How Far To Take the Lessons?
The American Family is now in the process of finding its way to a new normal as the rising consumption pattern of the past 50 years meets the declining income pattern of the past decade. While there's cyclicality to the economy, it's dawning on us that what's occurring now is not cyclical but structural, as the American economy finally gives way to the consequences of errant policy decisions and global competition. Parents have to now consider what they can actually afford as they balance the costs of raising children with the realities of preparing for the future in a fiscally-constrained society. This particular point is brought home in the present question in my mind - if a child has a non-scholastic interest in something, what is the value of private lessons and how far should those lessons be taken?
One of the keynotes of the employment picture in the past two years is the rise of the part-time job in lieu of full-time employment. Young adults are graduating college with iffy job prospects and certain debt while more than a few middle-aged folks are suddenly finding themselves out of work as well. Teen unemployment is high as the kids are caught between traditional jobs now being handled by adults and child-labor laws that restrict what employers are willing to offer. What's cropped up more noticeably on my radar, especially in terms of sports, are the personal coaches who are happy to work with the kids at a rate of $35/hour or higher, if there's an actual facility involved. This supplements the traditional realm of the music teacher, who historically taught the child instrumental or vocal music. As more people are stretching to figure out ways to make money, they're taking what talents they might have and putting them on the market as instructional services.
But what should I consider if these are a prospect? The cost of footing the bill for a teen soccer development team can run a family into the thousands of dollars annually and the same can be spent locally at a baseball training facility. Is it worth it?
As a full disclosure, we've forked over money for piano and vocal lessons; the former simply because we believe that it's important for children with any interest in music to learn how to play piano and read music and the latter more recently because Middle has a good voice and a budding interest in the arts as a career. But the sports realm is a different issue for us. Youngest wants to play drums but his talent is physical; as Eldest - his sister - once commented, he's the family jock. He's played soccer and wants to take up both football and rugby when he's older, assuming that his mother and I finally agree on whether those are options. But his love is baseball, which he's played for years now. His fielding is good and he's proven to be an okay pitcher, but his real talent has been at the plate and that's where the question now arises. He's continually hit in the upper .300s and he rarely strikes out; he's got an ability to put the bat to the ball and at least put it into play. In the movie Moneyball, a scout talks to a prospect's parents and comments that baseball is a game that the true players love but one that tells many at some point that it no longer loves them back and they move on. Youngest is getting to a competitive level where more kids are finding that the sport doesn't love them as much as they love it and they're being winnowed away. Apart from a week-long summer baseball clinic run by the local university program, do we cough up some extra money to hire someone to work with him personally?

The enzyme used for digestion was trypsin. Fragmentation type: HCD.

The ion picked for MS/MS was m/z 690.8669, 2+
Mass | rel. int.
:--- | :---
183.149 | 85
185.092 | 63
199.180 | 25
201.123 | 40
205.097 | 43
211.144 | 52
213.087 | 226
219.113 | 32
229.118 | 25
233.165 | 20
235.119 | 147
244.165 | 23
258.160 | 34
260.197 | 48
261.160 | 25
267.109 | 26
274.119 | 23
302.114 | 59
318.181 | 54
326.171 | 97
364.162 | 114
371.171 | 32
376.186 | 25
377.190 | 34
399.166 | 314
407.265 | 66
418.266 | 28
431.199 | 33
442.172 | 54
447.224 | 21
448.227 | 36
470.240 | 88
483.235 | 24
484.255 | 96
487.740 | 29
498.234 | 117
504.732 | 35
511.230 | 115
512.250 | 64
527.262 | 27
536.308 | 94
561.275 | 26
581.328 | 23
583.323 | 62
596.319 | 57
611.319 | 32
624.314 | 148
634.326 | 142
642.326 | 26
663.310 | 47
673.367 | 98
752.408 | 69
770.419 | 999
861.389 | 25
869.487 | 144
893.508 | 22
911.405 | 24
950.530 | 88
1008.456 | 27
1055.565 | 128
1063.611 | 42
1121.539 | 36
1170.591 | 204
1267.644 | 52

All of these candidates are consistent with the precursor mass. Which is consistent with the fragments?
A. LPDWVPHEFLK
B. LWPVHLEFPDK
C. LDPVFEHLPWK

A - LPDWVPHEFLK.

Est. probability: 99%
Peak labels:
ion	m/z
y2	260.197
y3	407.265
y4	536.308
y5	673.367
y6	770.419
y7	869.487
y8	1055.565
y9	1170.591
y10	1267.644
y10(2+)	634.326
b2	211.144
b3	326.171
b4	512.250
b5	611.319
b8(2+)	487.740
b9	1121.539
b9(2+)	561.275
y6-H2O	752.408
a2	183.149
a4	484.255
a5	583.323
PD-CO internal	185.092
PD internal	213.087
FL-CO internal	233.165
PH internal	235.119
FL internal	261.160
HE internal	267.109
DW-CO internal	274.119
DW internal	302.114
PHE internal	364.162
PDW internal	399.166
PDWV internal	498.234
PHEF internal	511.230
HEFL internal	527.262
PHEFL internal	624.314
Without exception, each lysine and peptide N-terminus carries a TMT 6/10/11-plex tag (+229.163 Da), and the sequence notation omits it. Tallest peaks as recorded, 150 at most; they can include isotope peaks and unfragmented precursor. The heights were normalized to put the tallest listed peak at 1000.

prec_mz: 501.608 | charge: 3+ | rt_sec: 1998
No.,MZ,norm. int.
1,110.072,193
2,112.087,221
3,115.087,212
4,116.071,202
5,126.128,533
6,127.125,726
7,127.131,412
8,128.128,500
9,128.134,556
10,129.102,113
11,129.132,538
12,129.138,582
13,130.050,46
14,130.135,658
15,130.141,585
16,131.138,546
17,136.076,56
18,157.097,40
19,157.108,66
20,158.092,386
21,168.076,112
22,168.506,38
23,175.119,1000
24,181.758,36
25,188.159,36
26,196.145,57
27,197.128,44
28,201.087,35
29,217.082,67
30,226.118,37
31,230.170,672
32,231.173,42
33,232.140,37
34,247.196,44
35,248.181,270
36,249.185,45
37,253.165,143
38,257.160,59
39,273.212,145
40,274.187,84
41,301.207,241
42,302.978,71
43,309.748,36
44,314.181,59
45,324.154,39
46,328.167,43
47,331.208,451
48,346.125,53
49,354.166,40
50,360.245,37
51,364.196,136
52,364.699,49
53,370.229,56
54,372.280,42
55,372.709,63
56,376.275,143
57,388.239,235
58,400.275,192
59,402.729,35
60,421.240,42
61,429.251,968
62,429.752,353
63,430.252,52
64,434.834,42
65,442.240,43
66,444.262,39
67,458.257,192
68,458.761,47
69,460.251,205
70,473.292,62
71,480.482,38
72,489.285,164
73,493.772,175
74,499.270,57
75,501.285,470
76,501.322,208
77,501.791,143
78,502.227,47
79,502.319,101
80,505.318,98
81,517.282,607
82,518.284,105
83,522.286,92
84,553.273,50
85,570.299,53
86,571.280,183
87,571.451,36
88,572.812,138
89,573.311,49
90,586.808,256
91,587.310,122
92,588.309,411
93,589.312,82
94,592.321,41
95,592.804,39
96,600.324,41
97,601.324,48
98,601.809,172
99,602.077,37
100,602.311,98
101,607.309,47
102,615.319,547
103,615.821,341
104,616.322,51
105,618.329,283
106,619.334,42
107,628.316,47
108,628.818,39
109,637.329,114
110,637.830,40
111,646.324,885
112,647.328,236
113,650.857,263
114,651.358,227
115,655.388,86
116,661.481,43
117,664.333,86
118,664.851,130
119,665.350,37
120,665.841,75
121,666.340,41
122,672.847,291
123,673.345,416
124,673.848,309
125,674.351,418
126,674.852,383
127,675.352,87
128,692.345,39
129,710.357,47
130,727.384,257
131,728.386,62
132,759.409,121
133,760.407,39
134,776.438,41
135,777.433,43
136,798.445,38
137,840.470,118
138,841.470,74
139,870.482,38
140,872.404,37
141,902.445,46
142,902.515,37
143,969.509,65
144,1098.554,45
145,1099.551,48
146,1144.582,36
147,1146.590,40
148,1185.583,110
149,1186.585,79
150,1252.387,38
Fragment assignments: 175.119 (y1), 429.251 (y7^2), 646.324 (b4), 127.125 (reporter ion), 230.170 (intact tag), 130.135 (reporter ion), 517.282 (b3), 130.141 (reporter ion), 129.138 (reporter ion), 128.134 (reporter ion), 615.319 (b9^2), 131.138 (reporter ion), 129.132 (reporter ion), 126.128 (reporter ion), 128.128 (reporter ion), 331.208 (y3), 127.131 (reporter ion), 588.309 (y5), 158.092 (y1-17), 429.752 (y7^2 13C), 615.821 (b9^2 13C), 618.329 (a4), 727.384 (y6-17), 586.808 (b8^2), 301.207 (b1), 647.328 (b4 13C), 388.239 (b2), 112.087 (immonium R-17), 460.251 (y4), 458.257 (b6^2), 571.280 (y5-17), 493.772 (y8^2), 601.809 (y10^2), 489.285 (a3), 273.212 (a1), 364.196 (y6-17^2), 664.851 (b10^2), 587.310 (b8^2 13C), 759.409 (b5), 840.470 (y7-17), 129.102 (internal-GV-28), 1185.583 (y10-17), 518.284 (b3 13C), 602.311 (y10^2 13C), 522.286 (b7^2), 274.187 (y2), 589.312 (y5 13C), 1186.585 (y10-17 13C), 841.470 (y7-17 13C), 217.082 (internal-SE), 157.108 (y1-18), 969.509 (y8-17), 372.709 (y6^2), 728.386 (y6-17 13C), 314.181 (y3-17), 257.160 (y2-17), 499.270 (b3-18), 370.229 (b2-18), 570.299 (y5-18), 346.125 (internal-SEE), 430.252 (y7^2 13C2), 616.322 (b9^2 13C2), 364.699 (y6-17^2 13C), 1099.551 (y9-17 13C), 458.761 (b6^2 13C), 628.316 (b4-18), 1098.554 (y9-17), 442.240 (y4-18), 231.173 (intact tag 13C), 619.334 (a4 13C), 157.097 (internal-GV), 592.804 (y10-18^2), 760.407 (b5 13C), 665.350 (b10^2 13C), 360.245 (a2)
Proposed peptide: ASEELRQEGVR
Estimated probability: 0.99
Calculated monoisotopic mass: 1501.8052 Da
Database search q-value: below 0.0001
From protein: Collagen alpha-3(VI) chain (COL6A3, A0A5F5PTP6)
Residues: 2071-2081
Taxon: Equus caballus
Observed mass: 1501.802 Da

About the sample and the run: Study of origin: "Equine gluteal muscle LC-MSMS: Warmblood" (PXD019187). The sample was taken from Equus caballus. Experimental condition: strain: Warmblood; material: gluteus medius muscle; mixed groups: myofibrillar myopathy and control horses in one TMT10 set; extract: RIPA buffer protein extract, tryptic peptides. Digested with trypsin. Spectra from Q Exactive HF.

As I write this, the back of my head is snorting derisively as it states Seriously? It's a kid's game fer chrissake... and I partially agree with that. But it also comes down to three factors - expectations, odds and finances.
What are the expectations from such an act? Am I looking for the next great batting champion or just helping the kid? More importantly, does he want this or this being done for me?
What are the odds on potential outcomes? It's statistically damned near impossible that he, or any other kid, will ever make the big leagues. But there's a greater likelihood that with some effort, he can turn this love for the game into assistance with his college education; I know several families who have staked their kids' college on massive investments in sport clinics and special teams, more than I expect to spend.
What are the finances? This won't be taking the place of the 529 plan, but is there some way that I can funnel some funds off to cover the expense? There's also an additional perspective to finances and that's in the future. I spoke with the mother of an elementary age softball player who was paying $35/hour to a young woman who played softball seriously through college and her comment was that if her own girl stuck with it, she could also wind up with the skill set that would allow her to make some on-the-side money from coaching future youngsters.
That's precisely where we need to understand that we are employment-wise. There are no longer going to be any major corporations that will carry you on the books for your lifespan and looming public austerity makes the dole iffy at best. You're going to have to assess your skill-set and creatively figure out what you need to do to cobble together an income-stream to support yourself and your family.
And remember that if you are able to handle such an expense in some form, you're doing more to put food on another family's table than purchasing crap from Walmart.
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